TM false color subscene of part of west-central Mexico in which Mexico City (large lighter blue area in top-central) and some volcanoes are shown.

For comparison, we reproduce below a subscene imaged in 1973 by the first Landsat MSS. The area shown occupies about 2/3rds of the TM scene, pinned to the upper right corner. Draw your own conclusion about the relative details seen in the TM versus the MSS. Note that the size of Mexico City was not much smaller then even though its population was just over 7.5 million. The two images, when compared, illustrate the concept of change detection.

Landsat-1 MSS subscene, taken about 11 years earlier,  of the same general area of west-central Mexico shown in the TM scene just above. Mexico City in light blue (upper left) is somewhat smaller in area compared with the later subscene; this is another example of change detection. Also, the brighter reds indicate the MSS to be a summer image whereas the darker expression for equivalent areas in the TM subscene suggest it to be a winter view.

A Landsat-4 TM subscene shows the Cape Canaveral area of the east-central coast, where NASA's Kennedy Space Center (KSC) is located. Note the many individual launch sites. Compare this image with the RBV image of the same location shown near the bottom of page I-2-15.

A Landsat TM subscene in quasi-natural color that pinpoints many of the buildings and launch facilities at NASA’s Kennedy Space Center. The Banana (right) and Indian (left) inlets are visible as is part of Titusville on the mainland.

 A Landsat TM subscene in quasi-natural color that pinpoints many of the buildings and launch facilities at NASA’s Kennedy Space Center. The Banana (right) and Indian (left) inlets are visible as is part of Titusville on the mainland.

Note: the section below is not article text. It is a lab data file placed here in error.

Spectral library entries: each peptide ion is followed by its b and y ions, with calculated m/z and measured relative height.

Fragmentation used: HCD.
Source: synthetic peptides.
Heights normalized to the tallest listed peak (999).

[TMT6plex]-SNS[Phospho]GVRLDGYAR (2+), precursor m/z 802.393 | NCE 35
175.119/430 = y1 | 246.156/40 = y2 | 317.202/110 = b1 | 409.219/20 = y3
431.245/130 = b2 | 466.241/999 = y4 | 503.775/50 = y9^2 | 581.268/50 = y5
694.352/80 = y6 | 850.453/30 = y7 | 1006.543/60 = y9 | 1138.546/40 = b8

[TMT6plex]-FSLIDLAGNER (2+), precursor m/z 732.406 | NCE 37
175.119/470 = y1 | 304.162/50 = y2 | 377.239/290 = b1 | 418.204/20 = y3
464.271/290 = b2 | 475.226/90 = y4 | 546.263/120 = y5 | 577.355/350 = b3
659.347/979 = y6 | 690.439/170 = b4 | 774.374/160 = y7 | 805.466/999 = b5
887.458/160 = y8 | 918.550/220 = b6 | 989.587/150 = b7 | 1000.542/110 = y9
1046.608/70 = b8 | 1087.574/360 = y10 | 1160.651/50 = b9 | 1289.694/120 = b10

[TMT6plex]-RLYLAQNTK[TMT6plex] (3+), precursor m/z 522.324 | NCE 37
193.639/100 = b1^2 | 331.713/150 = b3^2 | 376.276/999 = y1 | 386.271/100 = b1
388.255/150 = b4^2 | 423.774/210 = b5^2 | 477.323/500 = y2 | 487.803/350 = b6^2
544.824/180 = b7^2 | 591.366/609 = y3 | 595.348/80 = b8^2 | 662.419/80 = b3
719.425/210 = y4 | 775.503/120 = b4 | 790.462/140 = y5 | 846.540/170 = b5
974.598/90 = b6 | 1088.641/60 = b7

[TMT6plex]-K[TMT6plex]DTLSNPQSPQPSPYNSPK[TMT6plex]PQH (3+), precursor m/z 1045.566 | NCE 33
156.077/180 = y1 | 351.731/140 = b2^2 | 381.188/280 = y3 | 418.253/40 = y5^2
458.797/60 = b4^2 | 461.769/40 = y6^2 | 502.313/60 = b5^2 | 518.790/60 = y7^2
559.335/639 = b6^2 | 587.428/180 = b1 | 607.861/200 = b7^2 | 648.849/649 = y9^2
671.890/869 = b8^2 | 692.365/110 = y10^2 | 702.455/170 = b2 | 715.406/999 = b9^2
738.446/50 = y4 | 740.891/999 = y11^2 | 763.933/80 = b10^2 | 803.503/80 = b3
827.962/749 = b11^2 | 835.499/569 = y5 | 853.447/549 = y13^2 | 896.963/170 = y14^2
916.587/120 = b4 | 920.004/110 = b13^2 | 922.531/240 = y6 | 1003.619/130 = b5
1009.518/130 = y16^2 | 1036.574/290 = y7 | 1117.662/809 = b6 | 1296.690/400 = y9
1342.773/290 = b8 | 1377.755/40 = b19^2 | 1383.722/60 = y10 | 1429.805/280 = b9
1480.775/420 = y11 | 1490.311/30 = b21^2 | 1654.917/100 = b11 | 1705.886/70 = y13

Landsat 7 has come on line in April of 1999 after its last working predecessor, Landsat 5 (remember, Landsat 6 failed to orbit), has continued to operate faithfully for 15 years (since 1984). Landsat 7 has only a single instrument, called the Enhanced Thematic Mapper (ETM+). A cutaway diagram of this instrument appears below:

The ETM+ sensor.

From A History of Civil Land Imaging Satellites, by Wm.Stoney
Encyclopedia of Space Science and Technology, J. Wiley & Sons.

The instrument consists of the same 6 bands in the Visible and Near Infrared as the TMs, again at 30 m resolution. The thermal band has an increase in spatial resolution by a factor of 2 - to 60 meters. The new component is a panchromatic (0.52 to 0.90 µm) black and white sensor (somewhat analogous to the RBV) which images at a 15 meter spatial resolution. The Landsat 7 program is operated jointed by NASA Goddard Space Flight Center and the U.S. Geological Survey. Here are some representative scenes.